You wrote : If a keylogger gets installed, it will read whatever you type ! WOW ! I did not know it can read in VM also ! this is very risky then. Thank you for mentioning this. I probably make another partition and install linux on it alone. This would be much much safer ! Thank you to both of you.
    Last edited by Objectivity; December 8th, 2012 at 05:02 AM.
    - I ONLY HOPE ! Where there is a shell, there is a way -

  6. #6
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    Re: AM I protected against keyloggers ?

    I don't know if the number is correct, but it's been going around the newsgroups lately that something like 1 in 4 Windows machines is infected with malware. Windows is just a tempting target, especially if you are using an older version.

    Better to use a simple install of Linux, and lock down the machine as much as possible.
    * Enable the firewall: sudo ufw enable
    * Pick a browser and turn off all the plugins.
    ** Especially the Java plugin. Uninstall the icedtea plugin if you have to.
    ** Especially the Flash plugin, unless it's Chrome (now unsupported in others).
    ** You probably don't need the other ones.
    * Stick to installing just the applications you need.

    You can also use a non-secure account for most things (an account with non-admin rights), and set up permissions on the sensitive files such that the user account you normally use can't see them. And then switch over to the other account when you need to access those files.

    Set the hard-drive password (via your bios setup) to prevent someone getting access to the machine if they steal it.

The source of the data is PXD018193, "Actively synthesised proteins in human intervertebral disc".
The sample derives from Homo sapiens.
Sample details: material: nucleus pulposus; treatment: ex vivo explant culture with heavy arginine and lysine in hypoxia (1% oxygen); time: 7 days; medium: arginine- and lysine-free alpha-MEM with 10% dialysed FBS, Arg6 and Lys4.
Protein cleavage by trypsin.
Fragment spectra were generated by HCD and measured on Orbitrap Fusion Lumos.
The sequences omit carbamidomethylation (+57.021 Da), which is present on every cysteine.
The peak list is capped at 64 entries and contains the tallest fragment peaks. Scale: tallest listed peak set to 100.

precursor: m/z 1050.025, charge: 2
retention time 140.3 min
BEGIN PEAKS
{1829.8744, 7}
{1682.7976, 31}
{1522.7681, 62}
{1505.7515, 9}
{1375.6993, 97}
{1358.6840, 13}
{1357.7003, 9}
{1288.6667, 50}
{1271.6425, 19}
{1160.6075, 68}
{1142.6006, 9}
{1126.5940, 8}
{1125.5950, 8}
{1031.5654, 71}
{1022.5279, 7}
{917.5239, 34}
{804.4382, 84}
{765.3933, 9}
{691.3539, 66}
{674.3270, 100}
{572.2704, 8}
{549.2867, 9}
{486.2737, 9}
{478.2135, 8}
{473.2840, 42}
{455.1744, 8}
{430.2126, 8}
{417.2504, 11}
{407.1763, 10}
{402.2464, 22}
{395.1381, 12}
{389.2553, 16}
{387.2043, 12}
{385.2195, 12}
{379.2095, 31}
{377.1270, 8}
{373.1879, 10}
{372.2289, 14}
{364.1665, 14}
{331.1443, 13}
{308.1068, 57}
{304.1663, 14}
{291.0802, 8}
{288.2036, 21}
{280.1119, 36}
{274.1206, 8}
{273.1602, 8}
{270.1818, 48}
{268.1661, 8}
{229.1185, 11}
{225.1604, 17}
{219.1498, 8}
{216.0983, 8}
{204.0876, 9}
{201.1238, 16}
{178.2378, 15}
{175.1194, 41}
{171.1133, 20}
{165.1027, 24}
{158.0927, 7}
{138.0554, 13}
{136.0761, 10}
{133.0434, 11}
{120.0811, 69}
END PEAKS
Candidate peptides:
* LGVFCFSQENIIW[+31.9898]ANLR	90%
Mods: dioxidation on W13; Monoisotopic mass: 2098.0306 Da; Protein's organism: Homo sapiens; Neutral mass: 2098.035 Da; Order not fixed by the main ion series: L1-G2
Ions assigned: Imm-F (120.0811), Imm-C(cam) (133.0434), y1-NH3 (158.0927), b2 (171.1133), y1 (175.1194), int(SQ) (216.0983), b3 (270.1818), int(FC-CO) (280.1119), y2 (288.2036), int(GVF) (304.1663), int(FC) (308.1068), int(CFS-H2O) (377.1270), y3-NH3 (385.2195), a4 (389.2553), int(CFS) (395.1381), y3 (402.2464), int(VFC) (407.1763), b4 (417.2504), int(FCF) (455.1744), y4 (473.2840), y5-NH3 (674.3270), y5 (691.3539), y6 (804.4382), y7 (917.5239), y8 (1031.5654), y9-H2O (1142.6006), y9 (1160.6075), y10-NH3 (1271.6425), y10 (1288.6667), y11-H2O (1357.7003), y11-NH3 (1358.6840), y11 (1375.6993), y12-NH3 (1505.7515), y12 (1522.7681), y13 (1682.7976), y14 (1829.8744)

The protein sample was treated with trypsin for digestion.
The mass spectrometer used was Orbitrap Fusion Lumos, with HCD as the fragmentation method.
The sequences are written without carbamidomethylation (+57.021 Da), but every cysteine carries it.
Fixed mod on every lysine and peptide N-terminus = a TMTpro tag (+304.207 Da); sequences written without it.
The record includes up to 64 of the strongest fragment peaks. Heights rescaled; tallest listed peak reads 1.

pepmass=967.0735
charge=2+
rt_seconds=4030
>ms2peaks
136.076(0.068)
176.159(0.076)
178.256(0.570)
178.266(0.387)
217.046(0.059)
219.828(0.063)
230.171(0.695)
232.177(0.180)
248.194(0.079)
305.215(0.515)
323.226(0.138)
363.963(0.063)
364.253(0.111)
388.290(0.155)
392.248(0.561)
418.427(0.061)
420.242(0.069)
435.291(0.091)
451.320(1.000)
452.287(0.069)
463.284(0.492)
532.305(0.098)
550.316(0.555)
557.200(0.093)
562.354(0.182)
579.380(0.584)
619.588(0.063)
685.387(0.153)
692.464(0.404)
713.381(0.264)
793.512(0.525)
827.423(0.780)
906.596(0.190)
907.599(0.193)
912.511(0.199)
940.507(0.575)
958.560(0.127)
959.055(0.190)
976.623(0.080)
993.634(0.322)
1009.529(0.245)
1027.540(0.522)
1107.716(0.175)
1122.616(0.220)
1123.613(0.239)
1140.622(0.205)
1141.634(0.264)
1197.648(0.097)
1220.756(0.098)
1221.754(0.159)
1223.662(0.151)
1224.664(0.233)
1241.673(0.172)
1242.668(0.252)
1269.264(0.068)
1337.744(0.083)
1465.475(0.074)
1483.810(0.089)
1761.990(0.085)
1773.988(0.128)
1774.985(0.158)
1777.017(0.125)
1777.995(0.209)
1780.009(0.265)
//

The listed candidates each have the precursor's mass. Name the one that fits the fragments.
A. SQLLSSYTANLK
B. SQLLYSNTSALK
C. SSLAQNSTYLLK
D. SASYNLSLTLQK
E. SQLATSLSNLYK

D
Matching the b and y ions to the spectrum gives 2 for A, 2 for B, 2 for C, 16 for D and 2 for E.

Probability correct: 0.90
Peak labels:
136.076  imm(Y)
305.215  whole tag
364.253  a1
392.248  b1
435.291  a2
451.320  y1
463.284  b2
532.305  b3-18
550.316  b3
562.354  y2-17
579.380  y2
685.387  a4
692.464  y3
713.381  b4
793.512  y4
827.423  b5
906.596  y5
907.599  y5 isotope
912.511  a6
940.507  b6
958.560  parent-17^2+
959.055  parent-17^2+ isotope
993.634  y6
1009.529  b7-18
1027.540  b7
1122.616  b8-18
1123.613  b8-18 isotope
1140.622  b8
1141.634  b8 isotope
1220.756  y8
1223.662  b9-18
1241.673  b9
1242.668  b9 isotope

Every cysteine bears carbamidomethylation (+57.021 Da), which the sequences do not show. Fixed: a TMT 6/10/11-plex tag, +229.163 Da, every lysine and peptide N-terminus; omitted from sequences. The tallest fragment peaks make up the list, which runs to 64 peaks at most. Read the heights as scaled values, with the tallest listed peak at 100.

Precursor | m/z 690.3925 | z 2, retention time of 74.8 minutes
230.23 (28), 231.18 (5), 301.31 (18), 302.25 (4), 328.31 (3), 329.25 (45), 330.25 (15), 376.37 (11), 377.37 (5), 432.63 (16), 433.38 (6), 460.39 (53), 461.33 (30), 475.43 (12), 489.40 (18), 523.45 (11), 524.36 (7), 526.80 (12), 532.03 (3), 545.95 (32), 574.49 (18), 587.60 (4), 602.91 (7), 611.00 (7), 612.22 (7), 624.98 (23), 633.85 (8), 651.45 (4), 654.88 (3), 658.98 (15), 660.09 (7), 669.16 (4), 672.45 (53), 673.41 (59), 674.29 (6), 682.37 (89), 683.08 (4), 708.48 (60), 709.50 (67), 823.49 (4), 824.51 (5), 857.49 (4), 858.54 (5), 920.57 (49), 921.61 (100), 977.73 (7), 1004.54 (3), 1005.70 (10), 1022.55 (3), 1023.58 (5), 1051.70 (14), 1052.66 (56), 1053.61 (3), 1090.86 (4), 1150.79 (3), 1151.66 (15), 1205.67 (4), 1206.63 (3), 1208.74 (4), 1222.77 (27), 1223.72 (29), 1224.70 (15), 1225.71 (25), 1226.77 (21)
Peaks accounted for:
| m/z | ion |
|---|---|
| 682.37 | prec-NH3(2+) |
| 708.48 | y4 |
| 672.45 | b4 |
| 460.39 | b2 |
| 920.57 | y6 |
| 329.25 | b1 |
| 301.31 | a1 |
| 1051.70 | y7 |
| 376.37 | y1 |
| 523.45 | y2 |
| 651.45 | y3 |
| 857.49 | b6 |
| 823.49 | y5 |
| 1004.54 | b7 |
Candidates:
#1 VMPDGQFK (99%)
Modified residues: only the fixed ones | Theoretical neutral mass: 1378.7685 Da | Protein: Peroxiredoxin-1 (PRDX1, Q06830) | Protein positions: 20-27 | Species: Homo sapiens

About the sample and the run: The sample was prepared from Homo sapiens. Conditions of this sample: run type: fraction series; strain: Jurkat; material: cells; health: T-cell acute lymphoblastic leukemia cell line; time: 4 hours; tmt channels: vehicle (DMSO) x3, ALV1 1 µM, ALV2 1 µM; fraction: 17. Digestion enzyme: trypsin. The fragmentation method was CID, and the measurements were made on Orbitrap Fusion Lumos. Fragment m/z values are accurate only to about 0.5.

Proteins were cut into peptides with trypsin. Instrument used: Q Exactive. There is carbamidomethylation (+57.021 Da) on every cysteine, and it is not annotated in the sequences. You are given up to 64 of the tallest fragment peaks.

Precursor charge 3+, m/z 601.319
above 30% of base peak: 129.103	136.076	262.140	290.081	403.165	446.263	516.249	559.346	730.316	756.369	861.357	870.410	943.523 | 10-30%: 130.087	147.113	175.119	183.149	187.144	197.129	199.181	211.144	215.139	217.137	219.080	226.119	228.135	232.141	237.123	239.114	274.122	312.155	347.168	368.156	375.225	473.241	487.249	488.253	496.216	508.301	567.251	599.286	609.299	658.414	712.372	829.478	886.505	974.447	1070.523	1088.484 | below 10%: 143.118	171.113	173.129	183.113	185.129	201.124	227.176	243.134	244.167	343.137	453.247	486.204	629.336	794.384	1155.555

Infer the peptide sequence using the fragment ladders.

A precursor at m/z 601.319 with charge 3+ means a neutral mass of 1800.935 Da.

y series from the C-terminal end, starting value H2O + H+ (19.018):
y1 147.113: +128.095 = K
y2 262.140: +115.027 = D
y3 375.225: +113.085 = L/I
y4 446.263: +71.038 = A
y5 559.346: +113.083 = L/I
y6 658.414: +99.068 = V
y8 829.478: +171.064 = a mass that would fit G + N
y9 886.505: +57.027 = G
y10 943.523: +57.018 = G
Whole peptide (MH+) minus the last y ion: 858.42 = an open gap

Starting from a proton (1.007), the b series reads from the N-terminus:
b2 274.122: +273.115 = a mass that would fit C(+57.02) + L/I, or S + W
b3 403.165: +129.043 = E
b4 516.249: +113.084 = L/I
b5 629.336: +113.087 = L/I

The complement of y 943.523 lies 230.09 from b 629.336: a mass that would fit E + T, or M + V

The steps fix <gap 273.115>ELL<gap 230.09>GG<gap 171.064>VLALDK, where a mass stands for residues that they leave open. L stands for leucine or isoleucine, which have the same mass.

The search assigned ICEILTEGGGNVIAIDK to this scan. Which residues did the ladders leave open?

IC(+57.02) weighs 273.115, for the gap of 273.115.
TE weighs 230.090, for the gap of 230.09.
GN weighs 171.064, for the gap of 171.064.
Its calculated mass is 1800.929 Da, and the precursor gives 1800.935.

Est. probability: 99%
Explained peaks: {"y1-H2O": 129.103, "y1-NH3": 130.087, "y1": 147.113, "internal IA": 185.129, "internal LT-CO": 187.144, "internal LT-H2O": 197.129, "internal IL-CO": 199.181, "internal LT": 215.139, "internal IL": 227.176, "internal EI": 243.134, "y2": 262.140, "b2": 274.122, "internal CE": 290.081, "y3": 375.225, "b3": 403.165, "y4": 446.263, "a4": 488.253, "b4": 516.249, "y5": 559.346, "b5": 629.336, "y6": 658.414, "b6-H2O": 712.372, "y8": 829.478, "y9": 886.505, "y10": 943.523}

There are some good ways to keep your sensitive data encrypted on disk if you are really paranoid.

    And don't use a VM for the sensitive data. That just means an attacker has two operating systems to play with. Access to either one exposes your data.
    Last edited by Jason80513; December 8th, 2012 at 05:15 AM.

  7. #7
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    Re: AM I protected against keyloggers ?

    Quote Originally Posted by Objectivity View Post
    You wrote : If a keylogger gets installed, it will read whatever you type ! WOW ! I did not know it can read in VM also ! this is very risky then. Thank you for mentioning this. I probably make another partition and install linux on it alone. This would be much much safer ! Thank you to both of you.
    That's what I've done. Create a linux partition for use only in sensitive applications. Surf the sports sites, tube sites, hobby boards etc. etc. with a separate O.S. on a separate partition. I've also been able to install a light linux distro e.g. lubuntu or xubuntu on a USB drive formatted to ext2. That is slow to load but it works and doesn't have java, flash or other security risks.

  8. #8

    Re: AM I protected against keyloggers ?

    Quote Originally Posted by Jason80513 View Post
    I don't know if the number is correct, but it's been going around the newsgroups lately that something like 1 in 4 Windows machines is infected with malware. Windows is just a tempting target, especially if you are using an older version.

    Better to use a simple install of Linux, and lock down the machine as much as possible.
    * Enable the firewall: sudo ufw enable
    * Pick a browser and turn off all the plugins.
    ** Especially the Java plugin. Uninstall the icedtea plugin if you have to.
    ** Especially the Flash plugin, unless it's Chrome (now unsupported in others).
    ** You probably don't need the other ones.
    * Stick to installing just the applications you need.

    You can also use a non-secure account for most things (an account with non-admin rights), and set up permissions on the sensitive files such that the user account you normally use can't see them. And then switch over to the other account when you need to access those files.

    Set the hard-drive password (via your bios setup) to prevent someone getting access to the machine if they steal it.

    There are some good ways to keep your sensitive data encrypted on disk if you are really paranoid.

    And don't use a VM for the sensitive data. That just means an attacker has two operating systems to play with. Access to either one exposes your data.
    I use Truecrypt with keyfile to secure my sensitive files ! Thank you for your help. VERY useful indeed.
    - I ONLY HOPE ! Where there is a shell, there is a way -